Bilingual children learn better and faster
Monday, 14th January 2013
Bilingual children have an educational advantage
It seems that all those long hours spent in class learning a new language may have been worth it after all.
MRI scans have shown that life-long bilinguals appeared to be using their brains more efficiently, which increased their speed and agility. Plus, it seems pensioners are benfitting too.
New research finally confirms that regular stimulation of mental activity throughout your life keeps your brain active. However, a study from the University of Kentucky College of Medicine found that senior citizens who spoke two languages since being a child were faster at switching from one task to another than those who only spoke one language.
As people age, cognitive flexibility - the ability to adapt to unfamiliar or unexpected circumstances - and related 'executive' brain functions decline. Recent studies suggest this decline could be stemmed by speaking more than one language - a boost that may stem from the experience of constantly switching between languages.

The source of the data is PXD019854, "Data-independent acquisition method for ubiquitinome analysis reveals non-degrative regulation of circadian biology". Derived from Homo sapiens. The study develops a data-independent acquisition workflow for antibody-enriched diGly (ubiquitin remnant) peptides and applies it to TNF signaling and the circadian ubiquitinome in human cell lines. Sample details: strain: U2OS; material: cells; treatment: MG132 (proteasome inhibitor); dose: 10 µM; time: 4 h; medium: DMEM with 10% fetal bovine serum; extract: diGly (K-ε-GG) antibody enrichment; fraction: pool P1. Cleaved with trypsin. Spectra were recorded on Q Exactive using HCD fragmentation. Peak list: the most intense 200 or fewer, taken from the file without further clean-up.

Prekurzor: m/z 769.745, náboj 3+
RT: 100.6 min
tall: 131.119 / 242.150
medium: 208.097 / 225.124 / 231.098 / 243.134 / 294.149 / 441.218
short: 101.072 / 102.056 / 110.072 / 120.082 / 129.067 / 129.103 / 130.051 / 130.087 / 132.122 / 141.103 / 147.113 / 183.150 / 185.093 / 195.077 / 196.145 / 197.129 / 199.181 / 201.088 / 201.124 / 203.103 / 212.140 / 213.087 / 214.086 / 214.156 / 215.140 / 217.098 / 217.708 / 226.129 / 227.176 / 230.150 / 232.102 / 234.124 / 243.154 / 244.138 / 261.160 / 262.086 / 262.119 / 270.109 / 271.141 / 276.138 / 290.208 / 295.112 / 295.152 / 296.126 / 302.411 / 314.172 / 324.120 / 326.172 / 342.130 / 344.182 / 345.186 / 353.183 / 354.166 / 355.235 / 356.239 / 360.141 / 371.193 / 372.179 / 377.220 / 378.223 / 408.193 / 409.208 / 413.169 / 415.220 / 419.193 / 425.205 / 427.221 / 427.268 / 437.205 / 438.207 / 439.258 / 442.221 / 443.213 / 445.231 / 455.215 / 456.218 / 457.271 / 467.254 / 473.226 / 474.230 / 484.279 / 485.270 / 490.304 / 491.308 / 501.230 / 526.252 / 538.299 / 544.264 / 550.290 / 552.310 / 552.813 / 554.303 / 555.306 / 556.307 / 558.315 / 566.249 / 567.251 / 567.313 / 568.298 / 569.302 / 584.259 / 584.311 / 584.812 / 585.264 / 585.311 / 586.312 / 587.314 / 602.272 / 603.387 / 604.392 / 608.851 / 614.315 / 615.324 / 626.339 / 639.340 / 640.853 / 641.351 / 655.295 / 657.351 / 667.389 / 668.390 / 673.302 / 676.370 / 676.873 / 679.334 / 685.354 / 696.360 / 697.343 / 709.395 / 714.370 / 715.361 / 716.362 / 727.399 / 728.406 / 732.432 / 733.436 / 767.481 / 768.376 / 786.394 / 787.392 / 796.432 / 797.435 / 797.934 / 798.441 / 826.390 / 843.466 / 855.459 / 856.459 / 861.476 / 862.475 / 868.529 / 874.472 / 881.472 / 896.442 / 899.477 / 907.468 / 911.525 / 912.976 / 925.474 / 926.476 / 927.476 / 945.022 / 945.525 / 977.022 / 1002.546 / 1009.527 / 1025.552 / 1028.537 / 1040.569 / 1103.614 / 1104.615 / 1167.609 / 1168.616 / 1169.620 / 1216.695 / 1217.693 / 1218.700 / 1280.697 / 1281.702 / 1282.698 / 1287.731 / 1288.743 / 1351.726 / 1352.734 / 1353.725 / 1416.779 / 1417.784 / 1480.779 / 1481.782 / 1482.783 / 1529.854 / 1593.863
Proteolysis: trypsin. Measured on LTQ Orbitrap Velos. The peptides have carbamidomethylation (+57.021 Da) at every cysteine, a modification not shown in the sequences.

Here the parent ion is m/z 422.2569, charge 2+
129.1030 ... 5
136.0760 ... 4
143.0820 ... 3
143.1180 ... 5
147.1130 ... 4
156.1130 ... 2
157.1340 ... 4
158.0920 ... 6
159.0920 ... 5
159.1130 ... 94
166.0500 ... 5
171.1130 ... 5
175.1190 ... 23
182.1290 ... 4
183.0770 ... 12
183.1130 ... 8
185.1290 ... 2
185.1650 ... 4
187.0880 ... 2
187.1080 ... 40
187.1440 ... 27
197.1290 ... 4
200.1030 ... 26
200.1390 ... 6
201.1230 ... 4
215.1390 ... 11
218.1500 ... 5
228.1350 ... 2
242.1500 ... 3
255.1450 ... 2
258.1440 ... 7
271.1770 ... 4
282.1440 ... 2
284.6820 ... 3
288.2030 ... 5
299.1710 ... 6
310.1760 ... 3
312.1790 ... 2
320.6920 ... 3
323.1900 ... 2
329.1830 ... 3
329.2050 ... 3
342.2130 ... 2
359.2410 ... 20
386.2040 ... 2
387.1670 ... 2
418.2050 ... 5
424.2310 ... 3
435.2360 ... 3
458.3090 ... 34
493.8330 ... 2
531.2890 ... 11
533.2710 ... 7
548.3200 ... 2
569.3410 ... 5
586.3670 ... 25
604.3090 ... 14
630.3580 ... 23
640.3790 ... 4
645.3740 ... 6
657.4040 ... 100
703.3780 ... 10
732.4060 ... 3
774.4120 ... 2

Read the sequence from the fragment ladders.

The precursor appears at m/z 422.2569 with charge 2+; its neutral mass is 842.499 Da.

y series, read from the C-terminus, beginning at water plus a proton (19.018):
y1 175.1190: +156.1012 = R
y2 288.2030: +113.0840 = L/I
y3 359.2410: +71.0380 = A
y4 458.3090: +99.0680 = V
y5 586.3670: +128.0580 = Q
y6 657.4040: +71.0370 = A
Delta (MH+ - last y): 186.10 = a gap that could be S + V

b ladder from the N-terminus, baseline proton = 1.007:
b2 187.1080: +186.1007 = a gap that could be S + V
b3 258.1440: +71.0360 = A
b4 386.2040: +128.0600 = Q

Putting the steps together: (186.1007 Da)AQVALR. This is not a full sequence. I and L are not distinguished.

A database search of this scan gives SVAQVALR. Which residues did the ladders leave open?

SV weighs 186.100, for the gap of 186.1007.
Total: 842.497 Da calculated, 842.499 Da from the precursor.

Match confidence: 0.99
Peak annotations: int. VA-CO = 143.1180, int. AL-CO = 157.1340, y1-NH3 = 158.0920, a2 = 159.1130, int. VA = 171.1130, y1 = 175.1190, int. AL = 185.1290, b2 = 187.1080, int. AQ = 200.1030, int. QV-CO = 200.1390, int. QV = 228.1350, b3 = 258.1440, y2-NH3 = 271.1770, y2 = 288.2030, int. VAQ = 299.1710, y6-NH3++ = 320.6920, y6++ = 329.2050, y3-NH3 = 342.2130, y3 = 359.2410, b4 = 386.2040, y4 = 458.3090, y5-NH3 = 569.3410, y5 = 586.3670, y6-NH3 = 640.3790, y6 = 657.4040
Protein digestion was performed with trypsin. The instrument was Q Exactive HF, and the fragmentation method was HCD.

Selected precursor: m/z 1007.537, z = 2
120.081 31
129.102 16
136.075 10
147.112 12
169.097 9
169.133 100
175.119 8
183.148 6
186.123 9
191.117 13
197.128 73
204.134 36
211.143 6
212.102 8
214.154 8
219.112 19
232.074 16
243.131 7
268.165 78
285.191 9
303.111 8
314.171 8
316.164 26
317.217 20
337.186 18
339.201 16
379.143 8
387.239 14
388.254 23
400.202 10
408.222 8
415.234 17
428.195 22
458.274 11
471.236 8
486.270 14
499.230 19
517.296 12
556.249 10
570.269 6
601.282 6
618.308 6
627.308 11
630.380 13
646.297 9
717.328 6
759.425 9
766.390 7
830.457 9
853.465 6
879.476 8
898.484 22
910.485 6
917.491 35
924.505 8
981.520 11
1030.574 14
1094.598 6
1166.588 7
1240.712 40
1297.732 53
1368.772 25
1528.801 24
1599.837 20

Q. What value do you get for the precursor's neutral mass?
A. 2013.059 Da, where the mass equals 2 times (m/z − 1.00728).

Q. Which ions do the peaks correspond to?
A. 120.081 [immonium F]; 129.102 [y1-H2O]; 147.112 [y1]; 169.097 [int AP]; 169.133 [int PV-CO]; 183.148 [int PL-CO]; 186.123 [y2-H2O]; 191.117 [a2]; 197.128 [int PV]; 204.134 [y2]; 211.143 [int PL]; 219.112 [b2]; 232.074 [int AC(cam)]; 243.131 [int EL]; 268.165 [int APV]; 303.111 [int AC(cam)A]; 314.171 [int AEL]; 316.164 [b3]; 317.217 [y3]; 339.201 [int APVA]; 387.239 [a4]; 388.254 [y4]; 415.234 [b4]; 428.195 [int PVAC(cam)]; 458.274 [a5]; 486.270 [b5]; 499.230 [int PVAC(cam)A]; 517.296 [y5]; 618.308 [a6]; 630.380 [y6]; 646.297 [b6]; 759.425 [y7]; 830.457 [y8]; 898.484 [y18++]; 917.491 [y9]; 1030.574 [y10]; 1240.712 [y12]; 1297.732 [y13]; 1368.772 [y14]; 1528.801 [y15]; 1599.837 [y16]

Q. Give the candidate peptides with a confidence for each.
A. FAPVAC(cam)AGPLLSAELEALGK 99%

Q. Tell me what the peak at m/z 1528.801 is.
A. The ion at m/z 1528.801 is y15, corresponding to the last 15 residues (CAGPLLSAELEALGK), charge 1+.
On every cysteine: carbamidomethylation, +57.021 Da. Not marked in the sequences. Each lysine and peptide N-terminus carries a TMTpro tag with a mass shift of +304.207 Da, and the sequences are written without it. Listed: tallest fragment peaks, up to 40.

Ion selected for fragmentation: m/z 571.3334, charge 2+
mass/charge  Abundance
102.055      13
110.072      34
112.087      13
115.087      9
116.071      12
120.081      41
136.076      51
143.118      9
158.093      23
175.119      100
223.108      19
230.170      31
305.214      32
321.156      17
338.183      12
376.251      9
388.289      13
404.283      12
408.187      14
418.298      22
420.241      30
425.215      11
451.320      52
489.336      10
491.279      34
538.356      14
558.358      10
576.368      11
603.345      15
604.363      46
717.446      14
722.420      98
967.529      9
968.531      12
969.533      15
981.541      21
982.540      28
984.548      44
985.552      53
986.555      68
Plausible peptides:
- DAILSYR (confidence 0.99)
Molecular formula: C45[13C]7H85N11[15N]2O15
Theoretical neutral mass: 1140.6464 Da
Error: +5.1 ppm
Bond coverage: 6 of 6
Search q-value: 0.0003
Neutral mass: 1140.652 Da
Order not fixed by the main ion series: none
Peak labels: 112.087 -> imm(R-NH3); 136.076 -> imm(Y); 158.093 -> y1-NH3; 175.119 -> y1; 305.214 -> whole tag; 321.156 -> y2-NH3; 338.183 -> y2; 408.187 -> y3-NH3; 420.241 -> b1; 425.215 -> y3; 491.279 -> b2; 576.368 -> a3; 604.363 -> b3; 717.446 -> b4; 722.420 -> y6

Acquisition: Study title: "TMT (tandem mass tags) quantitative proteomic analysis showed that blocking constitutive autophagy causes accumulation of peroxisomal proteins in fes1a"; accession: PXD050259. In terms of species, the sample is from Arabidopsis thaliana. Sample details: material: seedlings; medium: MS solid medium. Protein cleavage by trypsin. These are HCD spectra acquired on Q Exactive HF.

The latest study revealed how the number of tongues you speak affects brain activity.
And now it's believed that switching between languages improves brain activity. The team which was led by Dr Brian Gold used MRI scans to compare brain activity of healthy 60 to 68-year-olds while they completed mentally challenging tasks.
Within the tests they found that both monolingual and bilingual seniors performed the task accurately. However, those who spoke two or more languages were much faster at completing the tasks.
Dr Brian Gold concluded that: 'This suggests that bilingual seniors use their brains more efficiently than monolingual seniors. 'Together, these results suggest that lifelong bilingualism may exert its strongest benefits on the functioning of frontal brain regions in aging.'
Dr Gold's team suggested that more research would be needed to see if learning another tongue later in life could be as beneficial. The findings were published in The Journal of Neuroscience.